Shaun Lambert is a Baptist minister who likes to break category and convention. Whilst he leads a church in Stanmore, in the suburbs of North London, he has been developing a voice into spiritual territory that is anything but suburban. Writing and speaking on radio into the area of mindfulness, crossing the great divide between church and world, we glimpsed Shaun’s voice in his A Book of Sparks
, published in 2012. However, little in that first book prepared me for the surprise I would find when I opened the first page of Flat Earth Unroofed, a tale of mind lore
What unfolds is a new world conjured from thin air. The author himself confesses that he has spent much of his own life inhabiting other worlds in his imagination. This one, the world of the Island of Ge, is perhaps but one of those. It is a world intense with shadow and sharp edges that is, to the reader, almost instantly memorable, the coloured plates adding a delightful almost mediaeval illumination to the text.
Perhaps memorable is the right word, for within the cosmology that Lambert depicts, the act of forgetting is the curse which has befallen the world of Ge. Captured by the Fowler and held under the power of his Mirror of Forgetting, the inhabitants of Ge have forgotten many things. It is the quest of the hero Hudor, to re-draw their world so that what has been lost can be recovered.
Essentially a quest tale, the plot follows the journey of Hudor to first rescue Mimne, the Fowler’s daughter. From here the adventure gathers pace, as we are introduced to a bewildering array of characters or types; Eia, Bruiser (strangely out of step with the other mythological names), Chronos, Agonistes; winged dogs, flying snakes and silver weaving spiders. The names feel heavy with allusion and meaning - Neos, Origen, Chronos - though the author leaves us to decipher their potential significance.
Shaun Lambert’s A Book of Sparks
was a reading of mindfulness through St Marks’ gospel and we hear the echo of the saint’s narrative style and form in the writing here. Events are introduced abruptly; there are sharp narrative turns, drama and climax follows one after the next; brutality is swiftly administered and jarred emotional response is left untended; characters such as the Patterner or the Refuser appear and disappear and one is left wondering what part they may yet have to play in a story which is told in sharp fragments.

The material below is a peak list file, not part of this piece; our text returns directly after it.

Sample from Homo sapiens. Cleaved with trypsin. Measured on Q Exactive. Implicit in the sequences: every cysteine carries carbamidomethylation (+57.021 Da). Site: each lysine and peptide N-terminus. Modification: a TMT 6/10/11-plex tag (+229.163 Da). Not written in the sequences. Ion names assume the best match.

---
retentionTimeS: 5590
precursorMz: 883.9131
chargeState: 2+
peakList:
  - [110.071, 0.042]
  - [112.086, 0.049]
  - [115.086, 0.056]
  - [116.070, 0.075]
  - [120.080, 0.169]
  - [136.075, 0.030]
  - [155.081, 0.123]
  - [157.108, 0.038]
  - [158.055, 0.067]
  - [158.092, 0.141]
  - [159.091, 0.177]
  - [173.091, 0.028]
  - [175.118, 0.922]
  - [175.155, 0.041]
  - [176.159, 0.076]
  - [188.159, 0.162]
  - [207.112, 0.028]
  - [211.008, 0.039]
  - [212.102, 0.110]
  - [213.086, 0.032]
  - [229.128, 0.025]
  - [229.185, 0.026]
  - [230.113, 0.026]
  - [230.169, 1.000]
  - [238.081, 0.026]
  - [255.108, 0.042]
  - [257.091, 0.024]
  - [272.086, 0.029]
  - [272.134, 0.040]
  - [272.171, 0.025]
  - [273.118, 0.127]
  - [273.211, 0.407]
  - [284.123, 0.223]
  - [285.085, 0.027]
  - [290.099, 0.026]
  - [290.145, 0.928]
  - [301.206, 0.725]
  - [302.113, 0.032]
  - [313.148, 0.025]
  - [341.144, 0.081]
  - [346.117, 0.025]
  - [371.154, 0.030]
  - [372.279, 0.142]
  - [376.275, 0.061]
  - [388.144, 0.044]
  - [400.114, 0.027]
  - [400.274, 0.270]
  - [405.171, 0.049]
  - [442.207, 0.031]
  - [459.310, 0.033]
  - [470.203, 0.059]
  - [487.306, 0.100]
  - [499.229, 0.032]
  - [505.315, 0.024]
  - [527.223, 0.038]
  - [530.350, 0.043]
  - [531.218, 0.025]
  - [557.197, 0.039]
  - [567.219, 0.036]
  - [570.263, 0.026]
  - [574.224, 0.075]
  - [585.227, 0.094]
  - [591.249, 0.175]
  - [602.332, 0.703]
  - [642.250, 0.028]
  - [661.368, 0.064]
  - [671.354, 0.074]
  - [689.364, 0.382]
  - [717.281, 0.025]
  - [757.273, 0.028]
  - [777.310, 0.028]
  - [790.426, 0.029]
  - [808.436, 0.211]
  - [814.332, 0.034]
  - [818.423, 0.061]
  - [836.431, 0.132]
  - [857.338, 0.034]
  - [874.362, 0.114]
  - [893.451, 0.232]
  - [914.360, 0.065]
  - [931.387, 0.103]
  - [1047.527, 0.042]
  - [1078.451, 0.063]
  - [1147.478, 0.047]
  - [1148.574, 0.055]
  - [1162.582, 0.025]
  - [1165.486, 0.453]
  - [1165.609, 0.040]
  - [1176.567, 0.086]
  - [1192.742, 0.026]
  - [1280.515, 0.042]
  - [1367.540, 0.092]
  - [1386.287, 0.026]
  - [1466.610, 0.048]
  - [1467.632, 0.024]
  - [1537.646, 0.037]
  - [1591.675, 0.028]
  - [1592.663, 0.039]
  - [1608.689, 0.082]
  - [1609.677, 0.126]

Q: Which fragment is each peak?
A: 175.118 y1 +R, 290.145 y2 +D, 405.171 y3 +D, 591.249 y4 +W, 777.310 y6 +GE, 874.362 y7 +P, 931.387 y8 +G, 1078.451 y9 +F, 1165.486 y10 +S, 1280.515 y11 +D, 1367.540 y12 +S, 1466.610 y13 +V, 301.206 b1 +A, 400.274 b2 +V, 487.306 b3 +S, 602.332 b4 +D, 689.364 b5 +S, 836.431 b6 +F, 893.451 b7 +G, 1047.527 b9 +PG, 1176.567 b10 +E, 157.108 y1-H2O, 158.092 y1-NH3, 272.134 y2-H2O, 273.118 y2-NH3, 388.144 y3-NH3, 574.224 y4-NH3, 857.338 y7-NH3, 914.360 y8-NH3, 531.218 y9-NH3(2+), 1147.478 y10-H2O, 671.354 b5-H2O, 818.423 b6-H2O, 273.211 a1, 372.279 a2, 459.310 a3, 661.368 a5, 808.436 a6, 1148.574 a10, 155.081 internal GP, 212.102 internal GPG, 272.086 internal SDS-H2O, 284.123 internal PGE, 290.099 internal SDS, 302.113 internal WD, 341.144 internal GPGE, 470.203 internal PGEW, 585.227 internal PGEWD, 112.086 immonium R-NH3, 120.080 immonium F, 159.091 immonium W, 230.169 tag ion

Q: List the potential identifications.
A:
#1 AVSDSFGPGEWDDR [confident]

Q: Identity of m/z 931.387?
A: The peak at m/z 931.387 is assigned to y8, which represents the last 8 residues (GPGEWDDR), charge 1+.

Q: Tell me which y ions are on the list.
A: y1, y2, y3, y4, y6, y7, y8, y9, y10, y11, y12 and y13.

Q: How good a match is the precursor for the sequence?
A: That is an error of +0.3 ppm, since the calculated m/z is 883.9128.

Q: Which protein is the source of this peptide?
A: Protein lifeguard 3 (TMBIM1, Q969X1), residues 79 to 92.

Some of the fantasy typology is familiar to us: wraiths, spawn and female warriors echo wider fantasy mythologies. But Lambert also breaks category time and again; the snake is good, the bee is all seeing, spiders heal with their webs. Who, for example, would have conceived of the otter as the animal figure through which we are transformed? This is enlivening, breathing freshness into a potentially well worn form. Indeed, perhaps the most important contribution of the book is linguistic. The author creates some startling new language which in itself weaves the fabric of a genuinely novel world.
Take the opening sentence ‘And so it begins, with the forgetting of colour, the colour of flight’; it is a sentence containing such a startling idea which just leaps out and grabs you. We are told that the Necromancer is ‘unsouled....another intelligence was there in shadow’; is this a dissection of the fallen man? And what does it mean for a soul to be ‘unhouselled’? If it comes to that, what does it mean for a flat earth to be unroofed? These are genuinely novel ideas not just wrapped up in neologism but crafted through it; you feel the warp and weft of theology being woven into an almost new fabric of cosmology and anthropology.
Indeed, perhaps there is. Shaun Lambert has been preoccupied in his work and writing with recovering the art of mindfulness; of being fully present, or paying attention, of noticing and moving in time. So it is no surprise to find that Hudor’s gift lies in his ability to pay attention, to find that still centre, to move into a different flow of time. Reality is found through a tunnel, into another time and space that exists in parallel to the closed-in mirrored universe. The author’s mind craft and time craft seem to me, possibly, to be a non-religious lexicon for the Christian journey into the Spirit, which St Paul depicts in Romans 8.
As a tale, Flat Earth Unroofed
ends unfinished. The cliff hanger retains an ominous shadow, as well as introducing upon the tip of a sword, a spider of hope. There is more to come and I suspect Shaun Lambert will continue to both settle and unsettle us with the second episode of Hudor and Mimne when it arrives.
Fantasy has become an overly worn genre. We might ask ourselves, do we need another contribution? I would suggest only if the conjured world can genuinely open a doorway into a deeper stream behind the cluttered, surface world of images and sounds in which we live today. I think Flat Earth Unroofed
might just achieve that. At the very least it is a startling, vivid, unusual invitation which will reward all but the most un-souled of readers.